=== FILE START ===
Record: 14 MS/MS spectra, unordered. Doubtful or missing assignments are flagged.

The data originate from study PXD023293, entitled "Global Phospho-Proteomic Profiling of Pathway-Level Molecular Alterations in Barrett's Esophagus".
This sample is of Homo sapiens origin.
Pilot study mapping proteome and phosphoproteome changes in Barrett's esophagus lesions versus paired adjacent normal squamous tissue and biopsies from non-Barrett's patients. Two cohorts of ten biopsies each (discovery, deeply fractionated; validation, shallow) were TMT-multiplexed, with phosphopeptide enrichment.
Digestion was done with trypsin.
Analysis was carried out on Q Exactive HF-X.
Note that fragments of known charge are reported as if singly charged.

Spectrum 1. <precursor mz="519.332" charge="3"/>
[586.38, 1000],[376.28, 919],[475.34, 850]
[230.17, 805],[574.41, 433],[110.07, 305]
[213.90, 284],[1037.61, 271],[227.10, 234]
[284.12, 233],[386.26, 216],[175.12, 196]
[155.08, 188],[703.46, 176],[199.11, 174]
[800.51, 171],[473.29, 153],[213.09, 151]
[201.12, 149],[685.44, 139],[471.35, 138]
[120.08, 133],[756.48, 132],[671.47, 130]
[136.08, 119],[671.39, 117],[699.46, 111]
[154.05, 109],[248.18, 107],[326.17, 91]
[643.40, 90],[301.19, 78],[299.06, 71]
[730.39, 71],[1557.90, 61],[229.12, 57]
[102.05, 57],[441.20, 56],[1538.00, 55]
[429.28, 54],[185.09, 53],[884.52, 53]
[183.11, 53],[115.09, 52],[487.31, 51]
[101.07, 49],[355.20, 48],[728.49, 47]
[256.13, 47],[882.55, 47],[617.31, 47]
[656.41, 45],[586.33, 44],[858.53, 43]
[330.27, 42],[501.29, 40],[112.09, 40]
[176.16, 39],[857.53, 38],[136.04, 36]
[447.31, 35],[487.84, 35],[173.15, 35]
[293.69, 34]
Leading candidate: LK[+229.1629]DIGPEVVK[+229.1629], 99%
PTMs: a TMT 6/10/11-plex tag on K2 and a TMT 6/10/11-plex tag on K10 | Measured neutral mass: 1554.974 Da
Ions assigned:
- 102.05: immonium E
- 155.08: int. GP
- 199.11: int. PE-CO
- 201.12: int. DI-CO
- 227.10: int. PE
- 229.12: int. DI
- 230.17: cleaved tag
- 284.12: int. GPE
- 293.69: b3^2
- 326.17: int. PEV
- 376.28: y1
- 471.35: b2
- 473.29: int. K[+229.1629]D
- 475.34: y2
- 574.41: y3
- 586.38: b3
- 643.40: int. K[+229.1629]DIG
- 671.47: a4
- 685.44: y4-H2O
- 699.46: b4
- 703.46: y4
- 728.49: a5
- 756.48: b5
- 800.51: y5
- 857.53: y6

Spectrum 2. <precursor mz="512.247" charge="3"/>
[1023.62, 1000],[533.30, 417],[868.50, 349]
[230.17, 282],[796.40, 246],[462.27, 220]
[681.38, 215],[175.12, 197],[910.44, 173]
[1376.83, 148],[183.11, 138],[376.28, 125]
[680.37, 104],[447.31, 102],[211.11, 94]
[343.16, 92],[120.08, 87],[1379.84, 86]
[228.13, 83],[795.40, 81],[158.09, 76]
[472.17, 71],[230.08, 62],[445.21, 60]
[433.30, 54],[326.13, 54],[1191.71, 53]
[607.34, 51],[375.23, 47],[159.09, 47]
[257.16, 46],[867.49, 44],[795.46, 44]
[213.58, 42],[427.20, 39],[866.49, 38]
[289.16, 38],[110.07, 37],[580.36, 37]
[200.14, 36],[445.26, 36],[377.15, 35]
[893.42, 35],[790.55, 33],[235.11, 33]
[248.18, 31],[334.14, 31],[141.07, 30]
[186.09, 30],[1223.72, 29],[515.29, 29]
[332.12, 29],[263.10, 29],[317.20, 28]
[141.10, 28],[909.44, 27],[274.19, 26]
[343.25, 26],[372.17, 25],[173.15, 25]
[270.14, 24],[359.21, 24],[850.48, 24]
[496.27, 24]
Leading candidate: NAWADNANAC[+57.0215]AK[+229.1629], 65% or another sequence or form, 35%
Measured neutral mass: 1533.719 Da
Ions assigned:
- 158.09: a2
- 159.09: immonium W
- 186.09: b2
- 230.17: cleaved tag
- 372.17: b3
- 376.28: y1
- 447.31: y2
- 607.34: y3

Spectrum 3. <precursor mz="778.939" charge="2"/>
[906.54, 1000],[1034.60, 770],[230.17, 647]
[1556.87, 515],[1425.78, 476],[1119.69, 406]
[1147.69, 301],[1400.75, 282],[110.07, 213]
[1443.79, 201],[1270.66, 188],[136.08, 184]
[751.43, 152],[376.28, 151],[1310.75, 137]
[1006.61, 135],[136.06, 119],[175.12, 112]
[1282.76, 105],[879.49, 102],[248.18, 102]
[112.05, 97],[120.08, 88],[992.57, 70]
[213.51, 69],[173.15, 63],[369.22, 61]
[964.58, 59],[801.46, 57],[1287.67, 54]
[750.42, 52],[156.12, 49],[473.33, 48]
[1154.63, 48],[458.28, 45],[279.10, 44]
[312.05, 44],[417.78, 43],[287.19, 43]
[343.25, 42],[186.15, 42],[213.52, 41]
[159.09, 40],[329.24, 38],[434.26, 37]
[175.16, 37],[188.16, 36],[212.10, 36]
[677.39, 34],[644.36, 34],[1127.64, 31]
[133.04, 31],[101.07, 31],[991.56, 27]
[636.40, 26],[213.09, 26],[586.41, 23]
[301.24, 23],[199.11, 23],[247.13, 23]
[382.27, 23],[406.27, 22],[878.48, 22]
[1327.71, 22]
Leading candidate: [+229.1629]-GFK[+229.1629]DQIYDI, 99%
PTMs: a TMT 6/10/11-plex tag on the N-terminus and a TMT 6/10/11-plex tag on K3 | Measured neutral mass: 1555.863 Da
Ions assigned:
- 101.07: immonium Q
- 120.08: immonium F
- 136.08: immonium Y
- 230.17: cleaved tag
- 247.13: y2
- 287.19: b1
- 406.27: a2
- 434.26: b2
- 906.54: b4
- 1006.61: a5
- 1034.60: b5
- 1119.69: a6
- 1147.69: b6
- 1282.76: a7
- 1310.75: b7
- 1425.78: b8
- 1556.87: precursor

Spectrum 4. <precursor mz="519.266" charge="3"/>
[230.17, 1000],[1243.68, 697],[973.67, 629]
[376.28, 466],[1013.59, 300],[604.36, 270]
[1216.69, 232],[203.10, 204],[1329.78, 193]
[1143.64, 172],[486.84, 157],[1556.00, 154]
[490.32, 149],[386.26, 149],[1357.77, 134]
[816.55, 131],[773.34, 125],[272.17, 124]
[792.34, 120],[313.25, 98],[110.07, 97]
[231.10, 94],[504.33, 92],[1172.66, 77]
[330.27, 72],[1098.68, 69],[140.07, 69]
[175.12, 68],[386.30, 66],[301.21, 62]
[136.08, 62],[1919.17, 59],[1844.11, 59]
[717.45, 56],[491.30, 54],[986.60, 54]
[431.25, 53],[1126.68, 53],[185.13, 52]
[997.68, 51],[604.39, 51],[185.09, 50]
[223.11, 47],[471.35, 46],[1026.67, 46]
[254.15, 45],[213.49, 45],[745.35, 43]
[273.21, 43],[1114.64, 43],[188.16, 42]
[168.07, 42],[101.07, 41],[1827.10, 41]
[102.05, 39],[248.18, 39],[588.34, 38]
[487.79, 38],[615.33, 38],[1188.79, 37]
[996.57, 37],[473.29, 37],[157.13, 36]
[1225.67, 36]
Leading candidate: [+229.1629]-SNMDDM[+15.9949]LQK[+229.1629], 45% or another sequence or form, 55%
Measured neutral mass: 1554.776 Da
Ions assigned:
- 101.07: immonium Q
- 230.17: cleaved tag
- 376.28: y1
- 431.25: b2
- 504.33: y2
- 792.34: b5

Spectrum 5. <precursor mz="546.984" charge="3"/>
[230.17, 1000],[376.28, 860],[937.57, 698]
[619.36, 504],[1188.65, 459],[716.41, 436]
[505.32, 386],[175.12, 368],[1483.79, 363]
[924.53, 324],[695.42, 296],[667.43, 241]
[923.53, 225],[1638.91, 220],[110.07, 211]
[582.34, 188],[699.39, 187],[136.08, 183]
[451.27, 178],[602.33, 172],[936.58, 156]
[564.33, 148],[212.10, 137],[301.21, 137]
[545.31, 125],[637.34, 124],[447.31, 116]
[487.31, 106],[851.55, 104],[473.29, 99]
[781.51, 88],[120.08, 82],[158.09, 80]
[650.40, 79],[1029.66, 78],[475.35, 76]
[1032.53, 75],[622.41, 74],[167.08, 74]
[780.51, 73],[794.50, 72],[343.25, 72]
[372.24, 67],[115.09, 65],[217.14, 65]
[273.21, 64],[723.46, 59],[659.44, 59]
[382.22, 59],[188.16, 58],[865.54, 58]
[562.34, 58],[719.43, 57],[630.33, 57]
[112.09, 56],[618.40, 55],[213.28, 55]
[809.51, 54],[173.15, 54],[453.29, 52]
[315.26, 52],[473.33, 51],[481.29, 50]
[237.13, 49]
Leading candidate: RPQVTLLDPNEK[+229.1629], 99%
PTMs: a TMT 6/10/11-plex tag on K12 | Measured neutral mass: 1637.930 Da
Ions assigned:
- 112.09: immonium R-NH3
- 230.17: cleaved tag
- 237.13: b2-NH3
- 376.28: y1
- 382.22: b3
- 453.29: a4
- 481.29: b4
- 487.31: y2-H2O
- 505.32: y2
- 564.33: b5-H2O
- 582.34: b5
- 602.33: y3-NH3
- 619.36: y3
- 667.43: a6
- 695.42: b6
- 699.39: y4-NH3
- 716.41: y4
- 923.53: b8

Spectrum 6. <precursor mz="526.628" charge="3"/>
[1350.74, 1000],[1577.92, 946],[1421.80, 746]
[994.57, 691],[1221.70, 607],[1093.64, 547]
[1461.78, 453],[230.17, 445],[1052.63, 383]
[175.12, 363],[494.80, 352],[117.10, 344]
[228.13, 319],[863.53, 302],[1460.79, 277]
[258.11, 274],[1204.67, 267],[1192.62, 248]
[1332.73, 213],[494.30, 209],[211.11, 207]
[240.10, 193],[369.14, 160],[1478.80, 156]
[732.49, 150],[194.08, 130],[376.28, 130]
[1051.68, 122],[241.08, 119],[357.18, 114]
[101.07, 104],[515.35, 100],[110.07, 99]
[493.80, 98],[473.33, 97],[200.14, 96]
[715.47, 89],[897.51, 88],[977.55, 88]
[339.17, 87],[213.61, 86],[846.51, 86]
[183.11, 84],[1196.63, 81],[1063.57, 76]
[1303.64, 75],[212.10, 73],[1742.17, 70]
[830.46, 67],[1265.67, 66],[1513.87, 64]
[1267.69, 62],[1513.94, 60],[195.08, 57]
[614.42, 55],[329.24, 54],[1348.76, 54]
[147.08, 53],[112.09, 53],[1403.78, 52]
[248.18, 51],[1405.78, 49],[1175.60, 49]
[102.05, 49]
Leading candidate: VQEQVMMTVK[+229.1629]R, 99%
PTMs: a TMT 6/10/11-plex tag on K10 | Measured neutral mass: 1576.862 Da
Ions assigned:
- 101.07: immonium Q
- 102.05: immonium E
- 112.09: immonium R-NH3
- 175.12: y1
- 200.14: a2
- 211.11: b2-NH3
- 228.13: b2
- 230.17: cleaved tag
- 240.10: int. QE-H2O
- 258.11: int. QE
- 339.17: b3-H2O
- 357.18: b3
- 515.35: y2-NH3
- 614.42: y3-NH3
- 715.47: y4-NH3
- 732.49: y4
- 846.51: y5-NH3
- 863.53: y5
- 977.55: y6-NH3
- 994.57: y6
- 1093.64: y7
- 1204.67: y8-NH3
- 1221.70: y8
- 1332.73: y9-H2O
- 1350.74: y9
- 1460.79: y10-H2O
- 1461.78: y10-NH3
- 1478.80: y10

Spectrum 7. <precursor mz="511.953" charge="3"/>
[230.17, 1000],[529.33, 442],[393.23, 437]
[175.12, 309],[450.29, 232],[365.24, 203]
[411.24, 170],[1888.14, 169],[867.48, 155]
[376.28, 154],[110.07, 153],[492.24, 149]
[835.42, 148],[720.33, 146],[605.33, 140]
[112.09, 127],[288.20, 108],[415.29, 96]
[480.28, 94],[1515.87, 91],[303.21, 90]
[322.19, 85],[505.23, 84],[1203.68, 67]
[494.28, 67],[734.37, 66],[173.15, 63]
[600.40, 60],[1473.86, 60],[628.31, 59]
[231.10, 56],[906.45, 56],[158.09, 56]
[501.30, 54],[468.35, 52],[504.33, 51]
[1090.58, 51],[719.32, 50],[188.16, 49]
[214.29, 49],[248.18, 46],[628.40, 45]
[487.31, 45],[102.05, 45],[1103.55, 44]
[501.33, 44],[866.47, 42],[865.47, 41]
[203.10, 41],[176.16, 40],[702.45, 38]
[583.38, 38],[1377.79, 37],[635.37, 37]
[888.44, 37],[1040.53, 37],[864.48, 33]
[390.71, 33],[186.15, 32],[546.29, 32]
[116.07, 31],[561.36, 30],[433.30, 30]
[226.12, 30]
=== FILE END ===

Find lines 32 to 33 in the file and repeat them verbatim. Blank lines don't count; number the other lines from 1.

PTMs: a TMT 6/10/11-plex tag on K2 and a TMT 6/10/11-plex tag on K10 | Measured neutral mass: 1554.974 Da
Ions assigned: